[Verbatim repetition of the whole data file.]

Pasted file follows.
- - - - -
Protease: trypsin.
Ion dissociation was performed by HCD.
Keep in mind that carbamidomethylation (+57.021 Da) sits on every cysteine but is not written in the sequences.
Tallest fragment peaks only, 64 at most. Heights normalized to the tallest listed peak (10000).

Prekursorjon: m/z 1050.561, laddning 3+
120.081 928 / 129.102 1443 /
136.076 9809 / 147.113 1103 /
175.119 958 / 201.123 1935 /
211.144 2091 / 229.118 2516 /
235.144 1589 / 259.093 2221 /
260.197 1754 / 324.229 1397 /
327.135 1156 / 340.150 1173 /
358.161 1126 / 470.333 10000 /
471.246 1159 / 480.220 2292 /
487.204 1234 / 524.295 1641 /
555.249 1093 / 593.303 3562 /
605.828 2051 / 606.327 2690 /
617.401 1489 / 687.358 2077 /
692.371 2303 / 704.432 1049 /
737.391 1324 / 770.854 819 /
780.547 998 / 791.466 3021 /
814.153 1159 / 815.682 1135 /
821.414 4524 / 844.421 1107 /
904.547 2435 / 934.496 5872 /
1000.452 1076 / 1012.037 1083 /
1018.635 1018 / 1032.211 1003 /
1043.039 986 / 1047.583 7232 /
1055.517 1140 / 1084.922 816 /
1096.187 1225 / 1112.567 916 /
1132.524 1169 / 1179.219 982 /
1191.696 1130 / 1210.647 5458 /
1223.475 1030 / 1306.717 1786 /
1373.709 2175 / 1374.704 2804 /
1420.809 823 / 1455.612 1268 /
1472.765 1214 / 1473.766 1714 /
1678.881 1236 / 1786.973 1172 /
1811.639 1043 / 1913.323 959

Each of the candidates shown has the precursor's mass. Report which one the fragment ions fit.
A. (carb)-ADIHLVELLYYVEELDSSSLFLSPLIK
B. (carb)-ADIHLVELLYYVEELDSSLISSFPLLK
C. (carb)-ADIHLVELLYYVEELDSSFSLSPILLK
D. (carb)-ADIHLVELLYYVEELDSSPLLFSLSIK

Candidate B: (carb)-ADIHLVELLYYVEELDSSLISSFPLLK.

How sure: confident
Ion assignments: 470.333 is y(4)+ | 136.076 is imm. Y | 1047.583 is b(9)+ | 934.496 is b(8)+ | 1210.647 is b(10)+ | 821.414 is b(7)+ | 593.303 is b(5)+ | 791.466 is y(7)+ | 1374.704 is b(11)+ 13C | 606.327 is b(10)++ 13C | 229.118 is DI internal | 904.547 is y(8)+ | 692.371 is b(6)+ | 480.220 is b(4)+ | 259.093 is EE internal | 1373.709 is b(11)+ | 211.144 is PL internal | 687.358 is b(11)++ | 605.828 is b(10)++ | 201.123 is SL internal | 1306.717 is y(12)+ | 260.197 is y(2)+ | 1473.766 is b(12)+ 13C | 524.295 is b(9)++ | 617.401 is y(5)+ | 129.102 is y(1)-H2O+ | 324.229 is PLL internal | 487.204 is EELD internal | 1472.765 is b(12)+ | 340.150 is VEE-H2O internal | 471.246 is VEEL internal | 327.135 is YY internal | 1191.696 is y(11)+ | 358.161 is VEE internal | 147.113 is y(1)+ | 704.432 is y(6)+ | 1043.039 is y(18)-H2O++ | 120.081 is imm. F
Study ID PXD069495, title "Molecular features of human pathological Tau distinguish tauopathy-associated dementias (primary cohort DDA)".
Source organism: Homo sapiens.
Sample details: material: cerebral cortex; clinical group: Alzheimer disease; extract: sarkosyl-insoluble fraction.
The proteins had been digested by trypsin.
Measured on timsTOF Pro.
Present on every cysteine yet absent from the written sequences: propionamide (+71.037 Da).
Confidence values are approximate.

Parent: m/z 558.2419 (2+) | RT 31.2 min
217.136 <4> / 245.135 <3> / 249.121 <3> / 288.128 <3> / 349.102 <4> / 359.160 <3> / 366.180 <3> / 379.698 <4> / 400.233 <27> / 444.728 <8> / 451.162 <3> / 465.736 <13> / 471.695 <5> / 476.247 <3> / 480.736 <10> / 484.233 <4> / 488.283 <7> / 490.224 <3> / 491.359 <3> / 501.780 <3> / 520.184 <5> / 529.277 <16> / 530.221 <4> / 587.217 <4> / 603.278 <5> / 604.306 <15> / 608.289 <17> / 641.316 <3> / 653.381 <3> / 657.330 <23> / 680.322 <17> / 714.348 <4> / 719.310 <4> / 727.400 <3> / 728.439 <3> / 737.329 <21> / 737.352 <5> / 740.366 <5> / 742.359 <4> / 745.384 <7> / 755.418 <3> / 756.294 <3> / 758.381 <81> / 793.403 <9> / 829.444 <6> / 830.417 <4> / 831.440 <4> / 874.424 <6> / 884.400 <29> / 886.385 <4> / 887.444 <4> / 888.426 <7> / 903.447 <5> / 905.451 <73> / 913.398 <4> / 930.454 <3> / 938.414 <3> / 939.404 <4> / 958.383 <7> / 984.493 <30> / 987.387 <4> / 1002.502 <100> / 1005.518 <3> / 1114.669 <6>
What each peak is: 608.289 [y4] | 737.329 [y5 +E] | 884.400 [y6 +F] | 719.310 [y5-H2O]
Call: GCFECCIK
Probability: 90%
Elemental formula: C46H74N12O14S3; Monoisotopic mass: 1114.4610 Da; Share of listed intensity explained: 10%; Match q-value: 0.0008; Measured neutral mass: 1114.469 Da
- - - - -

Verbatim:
Protease: trypsin.
Ion dissociation was performed by HCD.
Keep in mind that carbamidomethylation (+57.021 Da) sits on every cysteine but is not written in the sequences.
Tallest fragment peaks only, 64 at most. Heights normalized to the tallest listed peak (10000).

Prekursorjon: m/z 1050.561, laddning 3+
120.081 928 / 129.102 1443 /
136.076 9809 / 147.113 1103 /
175.119 958 / 201.123 1935 /
211.144 2091 / 229.118 2516 /
235.144 1589 / 259.093 2221 /
260.197 1754 / 324.229 1397 /
327.135 1156 / 340.150 1173 /
358.161 1126 / 470.333 10000 /
471.246 1159 / 480.220 2292 /
487.204 1234 / 524.295 1641 /
555.249 1093 / 593.303 3562 /
605.828 2051 / 606.327 2690 /
617.401 1489 / 687.358 2077 /
692.371 2303 / 704.432 1049 /
737.391 1324 / 770.854 819 /
780.547 998 / 791.466 3021 /
814.153 1159 / 815.682 1135 /
821.414 4524 / 844.421 1107 /
904.547 2435 / 934.496 5872 /
1000.452 1076 / 1012.037 1083 /
1018.635 1018 / 1032.211 1003 /
1043.039 986 / 1047.583 7232 /
1055.517 1140 / 1084.922 816 /
1096.187 1225 / 1112.567 916 /
1132.524 1169 / 1179.219 982 /
1191.696 1130 / 1210.647 5458 /
1223.475 1030 / 1306.717 1786 /
1373.709 2175 / 1374.704 2804 /
1420.809 823 / 1455.612 1268 /
1472.765 1214 / 1473.766 1714 /
1678.881 1236 / 1786.973 1172 /
1811.639 1043 / 1913.323 959

Each of the candidates shown has the precursor's mass. Report which one the fragment ions fit.
A. (carb)-ADIHLVELLYYVEELDSSSLFLSPLIK
B. (carb)-ADIHLVELLYYVEELDSSLISSFPLLK
C. (carb)-ADIHLVELLYYVEELDSSFSLSPILLK
D. (carb)-ADIHLVELLYYVEELDSSPLLFSLSIK

Candidate B: (carb)-ADIHLVELLYYVEELDSSLISSFPLLK.

How sure: confident
Ion assignments: 470.333 is y(4)+ | 136.076 is imm. Y | 1047.583 is b(9)+ | 934.496 is b(8)+ | 1210.647 is b(10)+ | 821.414 is b(7)+ | 593.303 is b(5)+ | 791.466 is y(7)+ | 1374.704 is b(11)+ 13C | 606.327 is b(10)++ 13C | 229.118 is DI internal | 904.547 is y(8)+ | 692.371 is b(6)+ | 480.220 is b(4)+ | 259.093 is EE internal | 1373.709 is b(11)+ | 211.144 is PL internal | 687.358 is b(11)++ | 605.828 is b(10)++ | 201.123 is SL internal | 1306.717 is y(12)+ | 260.197 is y(2)+ | 1473.766 is b(12)+ 13C | 524.295 is b(9)++ | 617.401 is y(5)+ | 129.102 is y(1)-H2O+ | 324.229 is PLL internal | 487.204 is EELD internal | 1472.765 is b(12)+ | 340.150 is VEE-H2O internal | 471.246 is VEEL internal | 327.135 is YY internal | 1191.696 is y(11)+ | 358.161 is VEE internal | 147.113 is y(1)+ | 704.432 is y(6)+ | 1043.039 is y(18)-H2O++ | 120.081 is imm. F
Study ID PXD069495, title "Molecular features of human pathological Tau distinguish tauopathy-associated dementias (primary cohort DDA)".
Source organism: Homo sapiens.
Sample details: material: cerebral cortex; clinical group: Alzheimer disease; extract: sarkosyl-insoluble fraction.
The proteins had been digested by trypsin.
Measured on timsTOF Pro.
Present on every cysteine yet absent from the written sequences: propionamide (+71.037 Da).
Confidence values are approximate.

Parent: m/z 558.2419 (2+) | RT 31.2 min
217.136 <4> / 245.135 <3> / 249.121 <3> / 288.128 <3> / 349.102 <4> / 359.160 <3> / 366.180 <3> / 379.698 <4> / 400.233 <27> / 444.728 <8> / 451.162 <3> / 465.736 <13> / 471.695 <5> / 476.247 <3> / 480.736 <10> / 484.233 <4> / 488.283 <7> / 490.224 <3> / 491.359 <3> / 501.780 <3> / 520.184 <5> / 529.277 <16> / 530.221 <4> / 587.217 <4> / 603.278 <5> / 604.306 <15> / 608.289 <17> / 641.316 <3> / 653.381 <3> / 657.330 <23> / 680.322 <17> / 714.348 <4> / 719.310 <4> / 727.400 <3> / 728.439 <3> / 737.329 <21> / 737.352 <5> / 740.366 <5> / 742.359 <4> / 745.384 <7> / 755.418 <3> / 756.294 <3> / 758.381 <81> / 793.403 <9> / 829.444 <6> / 830.417 <4> / 831.440 <4> / 874.424 <6> / 884.400 <29> / 886.385 <4> / 887.444 <4> / 888.426 <7> / 903.447 <5> / 905.451 <73> / 913.398 <4> / 930.454 <3> / 938.414 <3> / 939.404 <4> / 958.383 <7> / 984.493 <30> / 987.387 <4> / 1002.502 <100> / 1005.518 <3> / 1114.669 <6>
What each peak is: 608.289 [y4] | 737.329 [y5 +E] | 884.400 [y6 +F] | 719.310 [y5-H2O]
Call: GCFECCIK
Probability: 90%
Elemental formula: C46H74N12O14S3; Monoisotopic mass: 1114.4610 Da; Share of listed intensity explained: 10%; Match q-value: 0.0008; Measured neutral mass: 1114.469 Da